As I develop the operating schemes for Leadville, I am most interested in duplicating C&S practice. This includes understanding the locomotive tonnage ratings (and operating rules). Klinger has published C&S locomotive tonnage ratings, and I have used these to develop a table of C&S and D&RGW ratings. There the matter of an adjustment factor, which seems to discount the weight of a car going upgrade, which does not make sense.
In any case, tonnage ratings help explain a lot about the C&S locomotive roster. The large number of B-4-B class locomotives disappeared early on as they were worth about half the cars on a steep grade of a B-4-E (71-73). This helps explain the trade of so many B-4-Bs to Morse Brothers in exchange for the B-4-Fs. By the mid-20s, all the less powerful locos were gone, save perhaps #30, which held down the Como-Alma run to the end.
For comparison purposes, the C&S rated their locos on the 4% for more tons than the D&RG rated the C-21s (#'s 360-361). The three C-19s appear to compare with the B-3-Cs (#'s 4-10) for tonnage (about 3 cars on 4%), confirming that these were powerful locomotives as rebuilt.
Why is this important? A B-4-F is rated for 15 cars between Denver and Waterton, but may only be able to haul 5 of those cars beyond through Platte Canon, and only 4 cars to the top of Kenosha. In modeling terms, it is entirely appropriate to have a train with 4-5 cars in the mountains, or better yet, a double-header with 10 cars. My question is, who on the railroad determined the combination of the number of cars to be handled and the locomotive assignment?
There were all manner of things which affected tonnage rating. As you may know, on the C&S, one of the things which increased adhesion over D&RGW engines was the half flange on the blind drivers. Another thing which surprised me to learn was if the main connecting rod was attached at the third axle, as it lessened the angle.. It wss for that reason that on the D&RGW, the C-18's actually had greater adhesion than the C-19's.
After the 1936 wreck on Boreas, the C&S leased three C-19's to compensate for the loss of #75 and #73.. The engine crews hated the C-19's as they "wouldn't pull their tonnage". On paper, the tractive effort of a C-19 should have been the same as a B-4-E, but actually was only similar to the B-4-D's. Reasons for this were the main rod driving the #2 axle and the true blind drivers. The C&S added half flanges to them but couldn't fix the main rod problem, as the frames were never engineered like that.
Another huge factor was steam pressure, which is yet another reason why the B-4-F class was so strong.
It is interesting to note that the B-3-C class was rated same as the B-4-D class, which is why they were often used in helper service.
Mike, I noticed that the C-18s were given a higher rating than the C-19s. I believe the C-18s all came from the F&CC. I also found it of interest that the B-3-Cs were such good pullers: that is why 8 is on my wish list as a helper.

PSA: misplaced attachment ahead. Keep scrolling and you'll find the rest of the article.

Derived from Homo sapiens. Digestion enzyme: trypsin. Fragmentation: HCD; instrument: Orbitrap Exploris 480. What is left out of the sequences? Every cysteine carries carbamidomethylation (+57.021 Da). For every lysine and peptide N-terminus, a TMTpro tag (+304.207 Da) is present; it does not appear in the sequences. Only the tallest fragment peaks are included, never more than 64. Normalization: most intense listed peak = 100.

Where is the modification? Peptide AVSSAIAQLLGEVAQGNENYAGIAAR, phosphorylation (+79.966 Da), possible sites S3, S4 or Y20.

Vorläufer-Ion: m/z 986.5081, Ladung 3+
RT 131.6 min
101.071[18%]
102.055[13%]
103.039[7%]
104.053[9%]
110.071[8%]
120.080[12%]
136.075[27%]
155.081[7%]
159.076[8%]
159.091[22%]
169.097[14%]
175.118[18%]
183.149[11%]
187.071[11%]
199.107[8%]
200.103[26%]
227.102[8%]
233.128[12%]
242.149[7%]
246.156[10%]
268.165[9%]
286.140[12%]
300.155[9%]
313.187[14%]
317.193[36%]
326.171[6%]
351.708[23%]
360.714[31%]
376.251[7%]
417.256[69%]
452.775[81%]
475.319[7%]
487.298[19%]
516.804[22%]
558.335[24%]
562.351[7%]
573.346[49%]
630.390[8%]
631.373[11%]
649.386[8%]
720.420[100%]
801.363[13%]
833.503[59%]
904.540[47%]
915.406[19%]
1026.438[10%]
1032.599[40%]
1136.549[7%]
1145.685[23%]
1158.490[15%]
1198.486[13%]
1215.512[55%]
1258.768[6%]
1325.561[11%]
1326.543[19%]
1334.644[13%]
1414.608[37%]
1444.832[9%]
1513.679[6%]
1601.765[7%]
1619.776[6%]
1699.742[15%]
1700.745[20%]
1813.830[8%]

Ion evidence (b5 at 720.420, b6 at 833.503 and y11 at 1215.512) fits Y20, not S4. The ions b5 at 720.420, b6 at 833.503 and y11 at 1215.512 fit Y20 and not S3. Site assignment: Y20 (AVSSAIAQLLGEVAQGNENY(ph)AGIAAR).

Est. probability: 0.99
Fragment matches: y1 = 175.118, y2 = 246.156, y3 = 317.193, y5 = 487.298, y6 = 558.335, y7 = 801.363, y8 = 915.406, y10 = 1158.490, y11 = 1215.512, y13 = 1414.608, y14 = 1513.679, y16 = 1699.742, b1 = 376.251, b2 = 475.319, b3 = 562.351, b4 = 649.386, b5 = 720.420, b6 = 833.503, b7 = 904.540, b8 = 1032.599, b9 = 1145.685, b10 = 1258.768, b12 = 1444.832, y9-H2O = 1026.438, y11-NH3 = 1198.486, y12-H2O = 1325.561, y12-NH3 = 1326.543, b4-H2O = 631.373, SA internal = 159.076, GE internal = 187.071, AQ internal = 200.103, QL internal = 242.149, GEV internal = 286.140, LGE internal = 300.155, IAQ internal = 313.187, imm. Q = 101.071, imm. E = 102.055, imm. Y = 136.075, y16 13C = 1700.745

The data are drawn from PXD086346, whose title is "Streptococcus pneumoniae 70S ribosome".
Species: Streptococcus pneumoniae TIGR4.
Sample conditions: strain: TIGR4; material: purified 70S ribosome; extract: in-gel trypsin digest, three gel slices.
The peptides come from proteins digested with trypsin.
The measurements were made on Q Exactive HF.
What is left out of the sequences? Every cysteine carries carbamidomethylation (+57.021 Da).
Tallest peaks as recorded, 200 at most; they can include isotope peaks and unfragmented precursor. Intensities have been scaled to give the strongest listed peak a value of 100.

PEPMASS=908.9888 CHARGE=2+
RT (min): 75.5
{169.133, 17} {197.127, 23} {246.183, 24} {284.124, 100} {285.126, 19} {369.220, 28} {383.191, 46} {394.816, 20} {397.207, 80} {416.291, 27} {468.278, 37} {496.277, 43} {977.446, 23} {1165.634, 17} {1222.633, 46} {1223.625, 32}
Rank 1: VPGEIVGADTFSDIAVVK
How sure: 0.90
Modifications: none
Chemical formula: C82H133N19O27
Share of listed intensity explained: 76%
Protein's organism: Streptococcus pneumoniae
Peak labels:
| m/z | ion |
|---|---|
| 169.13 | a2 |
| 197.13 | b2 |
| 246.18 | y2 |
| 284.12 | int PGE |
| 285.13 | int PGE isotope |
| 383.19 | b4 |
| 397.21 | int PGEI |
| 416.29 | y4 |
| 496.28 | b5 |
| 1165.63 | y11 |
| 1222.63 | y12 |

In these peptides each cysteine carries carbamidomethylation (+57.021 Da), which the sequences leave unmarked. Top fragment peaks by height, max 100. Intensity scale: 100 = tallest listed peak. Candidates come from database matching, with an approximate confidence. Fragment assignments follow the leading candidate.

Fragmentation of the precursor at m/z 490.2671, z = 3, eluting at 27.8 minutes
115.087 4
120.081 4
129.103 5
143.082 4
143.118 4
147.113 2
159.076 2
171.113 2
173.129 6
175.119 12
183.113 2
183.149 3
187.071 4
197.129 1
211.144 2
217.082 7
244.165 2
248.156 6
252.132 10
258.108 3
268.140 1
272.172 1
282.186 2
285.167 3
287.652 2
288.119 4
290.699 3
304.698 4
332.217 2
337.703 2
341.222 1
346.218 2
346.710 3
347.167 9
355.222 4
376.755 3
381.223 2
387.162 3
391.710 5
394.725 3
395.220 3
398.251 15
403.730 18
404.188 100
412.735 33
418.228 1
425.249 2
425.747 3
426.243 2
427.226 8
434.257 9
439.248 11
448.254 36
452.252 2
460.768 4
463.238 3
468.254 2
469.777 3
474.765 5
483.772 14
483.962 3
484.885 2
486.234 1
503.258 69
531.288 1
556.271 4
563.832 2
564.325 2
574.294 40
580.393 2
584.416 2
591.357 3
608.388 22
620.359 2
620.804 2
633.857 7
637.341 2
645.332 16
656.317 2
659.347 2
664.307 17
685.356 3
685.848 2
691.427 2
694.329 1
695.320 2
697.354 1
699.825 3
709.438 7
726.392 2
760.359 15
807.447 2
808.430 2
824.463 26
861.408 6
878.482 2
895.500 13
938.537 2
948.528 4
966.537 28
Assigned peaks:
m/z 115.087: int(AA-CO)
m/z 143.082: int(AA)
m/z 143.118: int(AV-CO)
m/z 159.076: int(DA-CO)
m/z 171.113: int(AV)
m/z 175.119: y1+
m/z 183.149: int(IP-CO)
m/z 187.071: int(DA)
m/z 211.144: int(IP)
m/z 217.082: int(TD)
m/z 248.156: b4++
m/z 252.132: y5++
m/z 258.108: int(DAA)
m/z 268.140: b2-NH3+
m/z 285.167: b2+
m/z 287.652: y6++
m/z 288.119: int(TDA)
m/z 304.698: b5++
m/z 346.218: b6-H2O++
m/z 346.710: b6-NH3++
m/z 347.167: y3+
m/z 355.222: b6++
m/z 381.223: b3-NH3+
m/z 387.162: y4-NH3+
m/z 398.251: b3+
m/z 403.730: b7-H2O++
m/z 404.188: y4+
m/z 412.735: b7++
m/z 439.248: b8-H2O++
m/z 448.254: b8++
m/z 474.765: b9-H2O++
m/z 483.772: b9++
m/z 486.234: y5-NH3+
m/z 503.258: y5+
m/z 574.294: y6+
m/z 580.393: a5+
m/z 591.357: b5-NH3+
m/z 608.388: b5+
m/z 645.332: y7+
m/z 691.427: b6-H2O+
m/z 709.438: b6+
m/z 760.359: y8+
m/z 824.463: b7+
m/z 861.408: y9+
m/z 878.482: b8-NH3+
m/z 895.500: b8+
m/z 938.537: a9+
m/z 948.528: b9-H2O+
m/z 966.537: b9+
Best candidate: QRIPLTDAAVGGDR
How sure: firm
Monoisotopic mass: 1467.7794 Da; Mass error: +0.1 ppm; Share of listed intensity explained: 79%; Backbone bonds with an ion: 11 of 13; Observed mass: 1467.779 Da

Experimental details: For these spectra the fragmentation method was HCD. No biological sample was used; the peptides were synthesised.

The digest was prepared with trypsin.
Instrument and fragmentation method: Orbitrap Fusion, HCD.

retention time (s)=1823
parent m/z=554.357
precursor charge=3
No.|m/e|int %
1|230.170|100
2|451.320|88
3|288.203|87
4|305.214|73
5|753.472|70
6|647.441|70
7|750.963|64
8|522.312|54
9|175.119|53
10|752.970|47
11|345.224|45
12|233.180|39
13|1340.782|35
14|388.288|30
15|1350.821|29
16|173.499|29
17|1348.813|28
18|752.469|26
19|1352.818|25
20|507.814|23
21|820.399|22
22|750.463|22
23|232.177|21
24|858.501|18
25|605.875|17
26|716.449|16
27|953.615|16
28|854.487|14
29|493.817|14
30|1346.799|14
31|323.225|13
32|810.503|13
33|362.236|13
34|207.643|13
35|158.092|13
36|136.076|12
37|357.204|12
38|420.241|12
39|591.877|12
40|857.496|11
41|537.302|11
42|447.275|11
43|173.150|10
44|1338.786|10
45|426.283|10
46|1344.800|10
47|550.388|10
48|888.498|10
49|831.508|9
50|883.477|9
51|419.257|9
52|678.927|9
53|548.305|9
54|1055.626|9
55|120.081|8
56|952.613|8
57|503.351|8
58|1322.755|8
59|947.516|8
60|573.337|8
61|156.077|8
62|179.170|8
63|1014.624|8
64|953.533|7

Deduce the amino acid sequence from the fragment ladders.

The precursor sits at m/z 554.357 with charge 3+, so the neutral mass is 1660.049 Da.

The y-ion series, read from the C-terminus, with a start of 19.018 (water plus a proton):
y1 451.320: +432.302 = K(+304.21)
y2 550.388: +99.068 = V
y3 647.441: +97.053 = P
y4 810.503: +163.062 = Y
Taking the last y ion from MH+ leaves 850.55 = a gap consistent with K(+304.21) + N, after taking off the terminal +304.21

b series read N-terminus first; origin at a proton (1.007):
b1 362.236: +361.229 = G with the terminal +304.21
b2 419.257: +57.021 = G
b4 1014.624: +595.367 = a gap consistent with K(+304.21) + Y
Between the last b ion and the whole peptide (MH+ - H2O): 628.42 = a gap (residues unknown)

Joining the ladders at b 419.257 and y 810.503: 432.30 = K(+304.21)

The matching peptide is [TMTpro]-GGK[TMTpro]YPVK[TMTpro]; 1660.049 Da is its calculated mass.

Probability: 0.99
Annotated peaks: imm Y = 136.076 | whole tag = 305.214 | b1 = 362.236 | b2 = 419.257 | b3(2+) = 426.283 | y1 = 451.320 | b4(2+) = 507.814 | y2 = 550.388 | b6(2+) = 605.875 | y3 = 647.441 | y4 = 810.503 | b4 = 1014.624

I had not given much thought to the main rod length. The 2-8-0s with the main rod connected to the second driver have a squatty look; the longer rod connecting to the third driver is more elegant. I am not sure how this impacts pulling power. You are right a longer rod is heavier, and a review of photos indicate that the longer rods appear to be shorter in height and are fluted to reduce weight--I don't see this (or at least it is not as evident) in photos of shorter rods.
Looking through RRobb, I see a couple 2-8-0s where the rod moved between the 2nd and 3rd driver, but not many. Notable was the loco that became Milwaukee Road 4, which had it switch both before and after the sale. Curious.
This does beg some questions. The wheelset connecting the main rod should have a larger counterweight: if the rod is switched, can the 2nd and 3rd axel wheelsets simply be exchanged? Someone mentioned the notion that the cylinder stroke and main rod proportion are related--isn't the stroke more related to the radius from the axel center to the center of the rod pin? The diameter would be the cylinder stroke, no?
Keith, as locomotives evolved through the 1880's and 90's, they became larger and heavier. Steam pressure increased. and builders began to experiment with outside frames on narrow gauge locomotives.
Longer rods to the third instead of second drivers were used because it was discovered that the reduced angle to the main axle caused more efficiency and strength. Anything that improved performance was desirable. There was much competition between various builders at the time for this growing industry.
Consider the locomotives that became the B-4-F Class. After the C&N placed their order with Brooks, and the first had been built with the trademark Brooks canted steam chest and slide valves, the second two were fitted with piston valves, so this caught the three engines during construction. The UPD&G ordered new 2-8-0's that became the B-4-E class, #71-#73. Those engines had their driving axles in the third position.
All of the older engines used on the South Park had the drivers in the second position and were less efficient and somewhat smaller. But they were essentially always how they were built over the course of their lives.
The length of the rods and the additional weight of them would not have exceeded the increased weight of the stronger frames that were used to support and drive larger locomotives.
As to the Moguls that were rebuilt, well that's a different story. It is laughable that the C&S continued to regard the rebuilt #12, #13, #21, and #22 as Cooke and Brooks engines. There was nothing left of the Brooks engines they once were. They were all rebuilt by the UP in 1894 and were virtually identical to each other afterward. Same sort of thing for the rebuilt Cooke Moguls rebuilt by the C&S, the B-3-C's. The huge boilers increased their tractive effort considerably. The boiler diameter of a B-3-C is almost as large as the B-4-F Class. When you get your #8, you'll be amazed how they compare in thickness to the B-4-F's. I am also working on acquiring a #8, by the way. I have #6, but #7 can't quite be expected to toe the line on regular passenger service any more.